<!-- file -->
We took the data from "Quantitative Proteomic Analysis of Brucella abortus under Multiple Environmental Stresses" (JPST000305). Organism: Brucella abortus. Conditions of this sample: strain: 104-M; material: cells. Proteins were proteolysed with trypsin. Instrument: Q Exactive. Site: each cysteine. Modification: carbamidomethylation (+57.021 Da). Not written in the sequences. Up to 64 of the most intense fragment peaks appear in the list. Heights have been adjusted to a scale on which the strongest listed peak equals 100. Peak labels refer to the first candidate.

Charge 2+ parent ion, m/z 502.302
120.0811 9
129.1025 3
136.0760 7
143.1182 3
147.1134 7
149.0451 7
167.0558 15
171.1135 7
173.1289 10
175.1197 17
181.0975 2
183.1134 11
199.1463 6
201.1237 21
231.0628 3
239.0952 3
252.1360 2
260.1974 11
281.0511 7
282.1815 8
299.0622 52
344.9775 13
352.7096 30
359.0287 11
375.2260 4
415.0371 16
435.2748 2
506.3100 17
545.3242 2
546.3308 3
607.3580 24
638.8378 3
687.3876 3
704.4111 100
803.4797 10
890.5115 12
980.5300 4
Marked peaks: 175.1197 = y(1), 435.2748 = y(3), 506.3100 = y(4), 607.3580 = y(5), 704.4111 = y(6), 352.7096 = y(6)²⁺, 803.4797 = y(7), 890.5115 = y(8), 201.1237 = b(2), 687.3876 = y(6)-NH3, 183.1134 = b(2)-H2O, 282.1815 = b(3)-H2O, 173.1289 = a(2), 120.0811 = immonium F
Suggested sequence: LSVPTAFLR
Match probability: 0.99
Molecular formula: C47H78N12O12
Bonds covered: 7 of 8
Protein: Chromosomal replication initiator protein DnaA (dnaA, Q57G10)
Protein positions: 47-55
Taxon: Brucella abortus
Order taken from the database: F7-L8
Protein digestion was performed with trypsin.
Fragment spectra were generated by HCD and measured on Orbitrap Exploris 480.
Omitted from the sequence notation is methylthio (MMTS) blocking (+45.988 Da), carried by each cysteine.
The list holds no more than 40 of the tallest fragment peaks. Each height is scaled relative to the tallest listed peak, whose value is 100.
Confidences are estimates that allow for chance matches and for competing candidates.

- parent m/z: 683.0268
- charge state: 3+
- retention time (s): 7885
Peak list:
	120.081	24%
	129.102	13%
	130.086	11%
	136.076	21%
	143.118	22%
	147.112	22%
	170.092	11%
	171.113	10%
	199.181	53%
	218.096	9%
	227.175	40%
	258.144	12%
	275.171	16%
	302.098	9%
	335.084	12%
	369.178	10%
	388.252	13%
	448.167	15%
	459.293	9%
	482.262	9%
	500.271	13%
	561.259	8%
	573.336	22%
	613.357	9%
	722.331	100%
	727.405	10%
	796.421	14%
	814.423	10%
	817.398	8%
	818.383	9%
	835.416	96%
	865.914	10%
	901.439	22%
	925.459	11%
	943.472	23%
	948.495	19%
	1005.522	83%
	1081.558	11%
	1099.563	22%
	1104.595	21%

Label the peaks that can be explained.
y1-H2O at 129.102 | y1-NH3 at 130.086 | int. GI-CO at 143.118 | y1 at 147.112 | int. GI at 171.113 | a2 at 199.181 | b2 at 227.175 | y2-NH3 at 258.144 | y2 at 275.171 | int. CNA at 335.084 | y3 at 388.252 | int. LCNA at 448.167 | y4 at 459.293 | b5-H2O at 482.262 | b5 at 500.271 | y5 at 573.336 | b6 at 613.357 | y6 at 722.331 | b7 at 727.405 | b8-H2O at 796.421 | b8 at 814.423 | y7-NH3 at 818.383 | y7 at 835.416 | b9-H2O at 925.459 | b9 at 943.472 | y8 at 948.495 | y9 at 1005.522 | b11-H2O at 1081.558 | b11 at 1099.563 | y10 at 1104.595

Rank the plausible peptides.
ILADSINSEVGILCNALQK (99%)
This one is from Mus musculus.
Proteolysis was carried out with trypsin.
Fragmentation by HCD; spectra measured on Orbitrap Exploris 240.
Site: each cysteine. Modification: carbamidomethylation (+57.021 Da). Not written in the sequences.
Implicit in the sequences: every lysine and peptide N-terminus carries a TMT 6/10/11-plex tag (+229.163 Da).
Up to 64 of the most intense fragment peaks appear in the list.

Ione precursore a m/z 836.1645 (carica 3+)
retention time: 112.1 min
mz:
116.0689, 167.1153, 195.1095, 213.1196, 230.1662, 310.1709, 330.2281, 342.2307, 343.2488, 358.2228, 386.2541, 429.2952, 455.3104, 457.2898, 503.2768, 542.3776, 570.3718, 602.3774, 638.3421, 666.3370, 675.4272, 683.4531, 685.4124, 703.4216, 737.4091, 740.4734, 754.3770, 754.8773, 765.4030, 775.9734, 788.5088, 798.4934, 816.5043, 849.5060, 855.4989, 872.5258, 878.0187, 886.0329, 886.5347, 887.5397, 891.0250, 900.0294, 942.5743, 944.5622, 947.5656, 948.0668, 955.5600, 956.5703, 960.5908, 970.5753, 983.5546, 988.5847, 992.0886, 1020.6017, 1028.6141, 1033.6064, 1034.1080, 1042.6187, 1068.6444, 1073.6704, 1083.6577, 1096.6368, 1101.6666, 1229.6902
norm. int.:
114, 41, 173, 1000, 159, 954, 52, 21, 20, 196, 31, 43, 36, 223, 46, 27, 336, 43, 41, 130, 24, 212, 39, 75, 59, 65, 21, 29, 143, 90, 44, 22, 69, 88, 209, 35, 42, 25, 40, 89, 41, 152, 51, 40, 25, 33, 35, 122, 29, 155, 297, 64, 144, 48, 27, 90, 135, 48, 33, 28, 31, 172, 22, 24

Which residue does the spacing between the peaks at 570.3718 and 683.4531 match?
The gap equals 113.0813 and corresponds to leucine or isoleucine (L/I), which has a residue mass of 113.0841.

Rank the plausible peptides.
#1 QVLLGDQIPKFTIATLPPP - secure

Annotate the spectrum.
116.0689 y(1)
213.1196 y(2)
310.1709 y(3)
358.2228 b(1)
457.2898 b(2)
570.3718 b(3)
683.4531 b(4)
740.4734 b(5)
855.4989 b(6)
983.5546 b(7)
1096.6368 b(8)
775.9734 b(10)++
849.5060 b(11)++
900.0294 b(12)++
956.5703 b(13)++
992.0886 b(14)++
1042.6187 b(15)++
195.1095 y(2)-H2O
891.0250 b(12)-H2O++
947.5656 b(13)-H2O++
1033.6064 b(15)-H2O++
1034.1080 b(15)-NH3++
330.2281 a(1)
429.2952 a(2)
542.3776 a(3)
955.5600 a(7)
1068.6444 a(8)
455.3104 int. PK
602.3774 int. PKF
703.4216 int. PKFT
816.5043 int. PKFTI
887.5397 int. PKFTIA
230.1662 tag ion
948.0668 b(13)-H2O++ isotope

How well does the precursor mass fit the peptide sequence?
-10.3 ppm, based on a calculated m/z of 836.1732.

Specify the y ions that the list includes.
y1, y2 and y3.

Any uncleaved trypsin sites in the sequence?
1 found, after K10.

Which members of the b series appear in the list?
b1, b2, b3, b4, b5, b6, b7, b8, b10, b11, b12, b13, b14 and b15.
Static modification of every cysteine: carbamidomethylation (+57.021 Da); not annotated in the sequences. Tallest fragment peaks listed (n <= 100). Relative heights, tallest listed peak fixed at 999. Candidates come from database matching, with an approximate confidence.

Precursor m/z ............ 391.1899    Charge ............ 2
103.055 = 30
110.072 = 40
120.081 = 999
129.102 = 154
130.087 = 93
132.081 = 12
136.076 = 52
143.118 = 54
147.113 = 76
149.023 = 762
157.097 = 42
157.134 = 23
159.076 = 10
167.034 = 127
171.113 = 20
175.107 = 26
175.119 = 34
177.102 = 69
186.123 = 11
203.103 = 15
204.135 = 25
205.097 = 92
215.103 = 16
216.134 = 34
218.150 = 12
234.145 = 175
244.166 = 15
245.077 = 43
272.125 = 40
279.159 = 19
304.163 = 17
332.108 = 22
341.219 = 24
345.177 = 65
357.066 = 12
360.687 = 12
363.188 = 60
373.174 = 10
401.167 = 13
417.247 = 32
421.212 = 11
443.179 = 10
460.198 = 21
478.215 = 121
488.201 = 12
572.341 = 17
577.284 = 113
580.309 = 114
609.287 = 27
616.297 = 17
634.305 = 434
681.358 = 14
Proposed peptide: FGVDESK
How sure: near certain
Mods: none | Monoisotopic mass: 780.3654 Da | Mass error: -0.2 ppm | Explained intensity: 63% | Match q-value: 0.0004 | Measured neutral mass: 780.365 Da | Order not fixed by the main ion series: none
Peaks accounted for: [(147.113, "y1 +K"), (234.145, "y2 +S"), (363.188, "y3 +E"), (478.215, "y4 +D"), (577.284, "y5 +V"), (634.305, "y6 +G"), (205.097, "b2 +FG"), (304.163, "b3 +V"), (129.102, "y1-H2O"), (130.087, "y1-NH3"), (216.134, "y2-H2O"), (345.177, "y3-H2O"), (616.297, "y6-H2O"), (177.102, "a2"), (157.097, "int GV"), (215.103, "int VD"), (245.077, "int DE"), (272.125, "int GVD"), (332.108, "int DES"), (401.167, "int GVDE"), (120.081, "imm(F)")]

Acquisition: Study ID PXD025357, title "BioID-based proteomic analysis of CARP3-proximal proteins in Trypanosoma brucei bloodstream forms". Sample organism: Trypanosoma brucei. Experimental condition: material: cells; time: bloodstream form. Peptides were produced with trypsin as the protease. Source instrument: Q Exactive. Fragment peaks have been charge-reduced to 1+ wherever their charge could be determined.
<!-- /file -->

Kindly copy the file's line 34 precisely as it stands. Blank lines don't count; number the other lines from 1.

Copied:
638.8378 3